Breast pain, or mastalgia as its medically known, is suffered by over two thirds of women at some point in their lives. The severity of the pain experienced can vary greatly, but 15% of all cases do require some form of treatment.
Breast pain can be separated into two distinct categories - cyclical and non-cyclical. Cyclical breast pain (accounting for 75% of all mastalgia), is related to how the breasts respond to the changes in your estrogen and progesterone hormone levels which occur in your body each month. It usually manifests itself in soreness in both breasts, particularly in the upper and outer ares, occuring seven days or so before a period.
Non-cyclical, as you may have guessed, is when the breast pain is not connected to menstruation.
Within these two categories (cyclical and non-cyclical), there are many possible reasons for painful breasts, the most common of which are as follows:
This cyclical cause of painful breasts is by far the most common cause of all breast pain. A hormonal imbalance is created when the ratio of estrogen to progesterone sways too much in one direction, usually an excess of estrogen over progesterone.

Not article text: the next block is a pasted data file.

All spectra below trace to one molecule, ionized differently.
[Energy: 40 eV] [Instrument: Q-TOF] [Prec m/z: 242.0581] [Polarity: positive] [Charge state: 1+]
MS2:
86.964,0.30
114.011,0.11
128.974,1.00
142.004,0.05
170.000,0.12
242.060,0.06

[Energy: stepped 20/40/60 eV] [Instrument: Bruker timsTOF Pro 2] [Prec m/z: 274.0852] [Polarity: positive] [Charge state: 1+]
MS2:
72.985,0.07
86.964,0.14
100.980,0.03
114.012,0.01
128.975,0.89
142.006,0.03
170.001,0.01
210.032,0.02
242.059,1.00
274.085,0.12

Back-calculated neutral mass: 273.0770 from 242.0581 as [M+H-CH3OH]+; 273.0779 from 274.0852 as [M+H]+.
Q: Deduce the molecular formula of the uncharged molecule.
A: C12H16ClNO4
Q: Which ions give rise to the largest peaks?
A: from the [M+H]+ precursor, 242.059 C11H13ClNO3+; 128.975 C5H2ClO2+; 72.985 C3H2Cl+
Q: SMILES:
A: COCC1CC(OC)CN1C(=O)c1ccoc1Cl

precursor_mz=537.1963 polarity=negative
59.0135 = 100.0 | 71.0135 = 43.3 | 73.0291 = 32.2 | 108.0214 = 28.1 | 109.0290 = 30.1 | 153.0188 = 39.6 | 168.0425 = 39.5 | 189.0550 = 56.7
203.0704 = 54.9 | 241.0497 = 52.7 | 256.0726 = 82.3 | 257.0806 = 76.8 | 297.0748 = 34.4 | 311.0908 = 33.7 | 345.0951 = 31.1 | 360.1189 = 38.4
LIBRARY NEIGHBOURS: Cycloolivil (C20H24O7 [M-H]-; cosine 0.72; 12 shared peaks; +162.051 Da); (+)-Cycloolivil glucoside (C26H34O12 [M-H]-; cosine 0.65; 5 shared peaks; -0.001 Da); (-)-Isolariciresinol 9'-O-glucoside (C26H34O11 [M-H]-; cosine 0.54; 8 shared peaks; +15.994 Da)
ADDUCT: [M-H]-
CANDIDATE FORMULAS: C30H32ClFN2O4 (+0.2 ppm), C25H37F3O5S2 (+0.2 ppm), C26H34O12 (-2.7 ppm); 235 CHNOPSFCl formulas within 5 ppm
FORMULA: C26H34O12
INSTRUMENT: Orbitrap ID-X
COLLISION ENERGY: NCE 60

Gallstones are hard crystals made up of cholesterol and other substances that form in the gallbladder. The condition causes pain in the upper abdomen and in some cases the breasts.
Tietze's’s syndrome is caused by inflammation of the cartilage that joins the ribs to the breastbone. The inflammation can cause pain, swelling, and tenderness anywhere in the breast area.
Although breast cancer does not normally cause significant breast pain, any noticeable abnormalities in your breasts should be taken seriously, and a visit to your local doctor is probably advisable.
However, don't panic when your breasts become painful. Studies have shown that less than 3% of women with breast cancer experienced painful breasts. Sore breasts are much more likely to be caused by another, less serious issue.
So what can you do about breast pain? Assuming your sore breasts are related to related to your menstrual cycle, you can take steps to ease the pain. Firstly, you can wear a softer bra, particularly at night. Secondly, make sure your bra fits perfectly. Go for a professional bra fitting if you are unsure.
Thirdly, try to avoid jogging or other exercises that cause the breasts to move considerably. And finally, try adopting a low-fat diet and avoid high caffeine drinks. Many women have found that such lifestyle changes have helped ease the monthly soreness.